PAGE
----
I smile and nod. I know how it looks when I take my bedhead daughter out of the house. It looks like I don’t care. I am dressed to the nines because I have to go to work and do not throw a fit when I pull a brush through my hair…well…usually. I put on the outfit that I pick for myself and I know the importance of putting my shoes on the right feet because it’s more comfortable. I have parented long enough to understand that while it would be wonderful to not have power struggles and have control over everybody it’s not worth the stress. So…whatever…judge me. I have seen many bedhead kids grow up to be valedictorians of their middle school class and they eventually do care about their outer appearances.

“They don’t spend time with their children. They pick them up from daycare, put them in front of the T.V., give them dinner and a bath, and put them to bed.”

Another judgment. I’ve been both a stay at home parent and a working parent. I understand the importance of bonding with your child in infancy and early childhood. I know that some people are more equipped than others to spend the entire day with their children. Money aside….some people are just not naturally made of the stuff that it takes to be with young children 24/7. It doesn’t warrant a ‘Well then why did they even have them?’ comment.

I love raising kids, but there is definitely this sort of relief in reaching different parenting milestones. I see parents of newborns and I smile because in some sort of way I know I am a little jealous of their newness. They will wonder in their child and obsess about breast feeding, while I know that years and years later what does or does not come out of your boobs is the least of your worries…maybe…if things are still coming out of your boobs years later you might need to get that checked.

The funny thing about writing while parenting is that I invite a double whammy. Ooh…let’s judge the mommy who blogs about how she mommies and how she blogs. I’ve got your number…and I’m not adding to it. More understanding and less judgment. It’s a work in progress worth making.

5 Things Every Writer Should Know

So…you’ve decided to be a writer. Congratulations you poor pitiful soul. You have chosen to tap into your most inner world and expose yourself to all of humanity. Here are some things that every writer should know.

Not Everybody Agrees With You. If you are a people pleaser, you probably shouldn’t write. You will write things that you felt on one particular day and somebody will find the need to disagree with you and post that underneath your comments. This usually happens when I post on sponsored blogs. Congratulations! You have created a reaction! You might even have to explain how writing about a touchy subject can help somebody else. It might be good to have a dialogue with loved ones about what might be off limits to write about…maybe you’ll even listen.

Be Aware of Your Audience. Again, write for yourself, but if there is an audience you are writing for then adapt to that. I have contributed to sponsored blogs. This is just one example of how similar, but different an audience could be. When I contributed to ‘dad blogs’ I had to keep in mind that I was writing for a male audience (mostly), with the mommy blog I was writing to a vast mommy audience. There are some posts that did better than others, and when you are aware of your audience it gives you more insight on what works.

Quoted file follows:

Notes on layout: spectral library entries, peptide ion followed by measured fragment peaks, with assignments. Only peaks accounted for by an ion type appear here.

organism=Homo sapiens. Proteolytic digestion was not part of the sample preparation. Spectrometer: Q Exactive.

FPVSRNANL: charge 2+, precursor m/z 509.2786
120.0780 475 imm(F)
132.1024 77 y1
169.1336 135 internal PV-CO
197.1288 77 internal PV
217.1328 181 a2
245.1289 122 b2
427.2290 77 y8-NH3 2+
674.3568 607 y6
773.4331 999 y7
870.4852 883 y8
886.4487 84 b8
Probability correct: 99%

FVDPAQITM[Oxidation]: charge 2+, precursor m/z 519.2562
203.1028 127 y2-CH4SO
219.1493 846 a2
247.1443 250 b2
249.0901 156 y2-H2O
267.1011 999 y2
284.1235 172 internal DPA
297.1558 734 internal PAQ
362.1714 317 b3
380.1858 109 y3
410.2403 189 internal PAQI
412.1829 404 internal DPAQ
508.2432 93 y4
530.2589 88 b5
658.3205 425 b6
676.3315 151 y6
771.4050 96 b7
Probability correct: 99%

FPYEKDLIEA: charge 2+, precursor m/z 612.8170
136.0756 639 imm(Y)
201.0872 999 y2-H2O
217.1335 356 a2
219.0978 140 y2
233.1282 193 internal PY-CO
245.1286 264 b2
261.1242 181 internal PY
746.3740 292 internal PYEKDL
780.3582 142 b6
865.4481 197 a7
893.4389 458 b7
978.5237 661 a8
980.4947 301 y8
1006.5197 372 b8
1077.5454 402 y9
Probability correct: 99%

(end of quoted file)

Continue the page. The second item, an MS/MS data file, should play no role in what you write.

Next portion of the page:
Know Your Intent. Blog posts can come across as lengthy rants, articles can be informative, humor can sneak in anywhere. I know that personally, I write to vent emotion, to inform, to entertain, to empathize…it can all be thrown into the same post sometimes. It is important that you, as the writer, know and understand your intention for writing a particular piece. Give it a purpose….then realize your intent. An audience member that takes your parody humorous post with a journal research article mind is just not your problem.

Be in the Moment. It is not important that you write things that you will agree with later on. I can go back to a certain blog post and realize that I don’t necessarily feel that way right now, and that is fine. It would be worthwhile if readers would remember this truth to. Just because I wrote a tongue in cheek comment about not being able to leave the house with my four kids on a cold winter day when my youngest was a toddler does not mean that I won’t take them all out to a festival on a sunny day by myself today. I still do not take them all to the grocery store without backup. This truth stands. Blog posts are basically journal entries shown to the public. While words do, in fact, have power, it is important to know that people evolve, people change…little kids grow up and so do their mommies.

Write for Yourself. Once I wrote a super long blog post and somebody advised me that I should shorten it for the sake of my audience. I then decided to give a Part 1 and then Part 2 to the next blog post…nobody cares. Realize that as a writer, you may or may not have an audience. Be true to that truth. Also, you might not make any money writing…at all.. Don’t take the expression “Penny for your thoughts?” too literally. Write because you enjoy it, but understand the true value of your words.

A Blog With a Dog: Getting Lucky






This tweet was written like any other, heavily laden in sarcasm…meant to be witty. Little did I know that just 3 months later I would be sitting on my couch with three of my very own dogs. Dogs….sitting on me or near me, licking themselves obnoxiously, shedding hair like crazy…dogs. I suppose I should tie up my shoelaces because I’ll probably have to run the marathon or go Black Friday shopping this year. So how did I go from this tweet to 3 dogs? Let’s just start by talking about getting Lucky.